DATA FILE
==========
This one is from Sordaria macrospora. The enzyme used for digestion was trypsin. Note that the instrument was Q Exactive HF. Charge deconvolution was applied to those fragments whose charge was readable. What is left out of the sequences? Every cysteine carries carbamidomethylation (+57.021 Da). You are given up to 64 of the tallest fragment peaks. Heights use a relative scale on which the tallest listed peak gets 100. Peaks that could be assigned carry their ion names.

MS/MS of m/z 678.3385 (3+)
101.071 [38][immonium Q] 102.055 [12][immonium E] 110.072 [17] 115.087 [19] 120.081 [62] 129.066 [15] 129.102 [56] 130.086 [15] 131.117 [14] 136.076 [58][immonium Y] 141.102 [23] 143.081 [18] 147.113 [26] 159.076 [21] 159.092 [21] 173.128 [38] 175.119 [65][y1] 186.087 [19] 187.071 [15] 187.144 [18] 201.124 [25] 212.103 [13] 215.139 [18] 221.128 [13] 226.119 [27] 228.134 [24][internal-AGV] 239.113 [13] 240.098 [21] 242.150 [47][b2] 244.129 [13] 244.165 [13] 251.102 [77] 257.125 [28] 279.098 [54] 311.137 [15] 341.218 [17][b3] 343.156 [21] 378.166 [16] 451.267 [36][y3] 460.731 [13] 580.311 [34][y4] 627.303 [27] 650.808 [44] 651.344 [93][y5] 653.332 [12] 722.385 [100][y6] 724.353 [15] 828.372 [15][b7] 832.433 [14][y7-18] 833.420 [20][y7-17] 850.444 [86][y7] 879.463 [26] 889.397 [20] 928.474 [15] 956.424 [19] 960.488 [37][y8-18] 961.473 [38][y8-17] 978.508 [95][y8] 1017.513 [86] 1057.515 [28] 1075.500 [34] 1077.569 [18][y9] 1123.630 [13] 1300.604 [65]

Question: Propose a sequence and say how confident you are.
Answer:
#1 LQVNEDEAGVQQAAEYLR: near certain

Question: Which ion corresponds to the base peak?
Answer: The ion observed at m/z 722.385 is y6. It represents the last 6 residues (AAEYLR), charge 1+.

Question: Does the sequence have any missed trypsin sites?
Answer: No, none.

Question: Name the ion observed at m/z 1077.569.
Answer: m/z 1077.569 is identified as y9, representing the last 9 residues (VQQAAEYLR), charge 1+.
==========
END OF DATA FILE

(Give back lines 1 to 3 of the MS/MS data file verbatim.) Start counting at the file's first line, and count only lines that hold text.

This one is from Sordaria macrospora. The enzyme used for digestion was trypsin. Note that the instrument was Q Exactive HF. Charge deconvolution was applied to those fragments whose charge was readable. What is left out of the sequences? Every cysteine carries carbamidomethylation (+57.021 Da). You are given up to 64 of the tallest fragment peaks. Heights use a relative scale on which the tallest listed peak gets 100. Peaks that could be assigned carry their ion names.

MS/MS of m/z 678.3385 (3+)
101.071 [38][immonium Q] 102.055 [12][immonium E] 110.072 [17] 115.087 [19] 120.081 [62] 129.066 [15] 129.102 [56] 130.086 [15] 131.117 [14] 136.076 [58][immonium Y] 141.102 [23] 143.081 [18] 147.113 [26] 159.076 [21] 159.092 [21] 173.128 [38] 175.119 [65][y1] 186.087 [19] 187.071 [15] 187.144 [18] 201.124 [25] 212.103 [13] 215.139 [18] 221.128 [13] 226.119 [27] 228.134 [24][internal-AGV] 239.113 [13] 240.098 [21] 242.150 [47][b2] 244.129 [13] 244.165 [13] 251.102 [77] 257.125 [28] 279.098 [54] 311.137 [15] 341.218 [17][b3] 343.156 [21] 378.166 [16] 451.267 [36][y3] 460.731 [13] 580.311 [34][y4] 627.303 [27] 650.808 [44] 651.344 [93][y5] 653.332 [12] 722.385 [100][y6] 724.353 [15] 828.372 [15][b7] 832.433 [14][y7-18] 833.420 [20][y7-17] 850.444 [86][y7] 879.463 [26] 889.397 [20] 928.474 [15] 956.424 [19] 960.488 [37][y8-18] 961.473 [38][y8-17] 978.508 [95][y8] 1017.513 [86] 1057.515 [28] 1075.500 [34] 1077.569 [18][y9] 1123.630 [13] 1300.604 [65]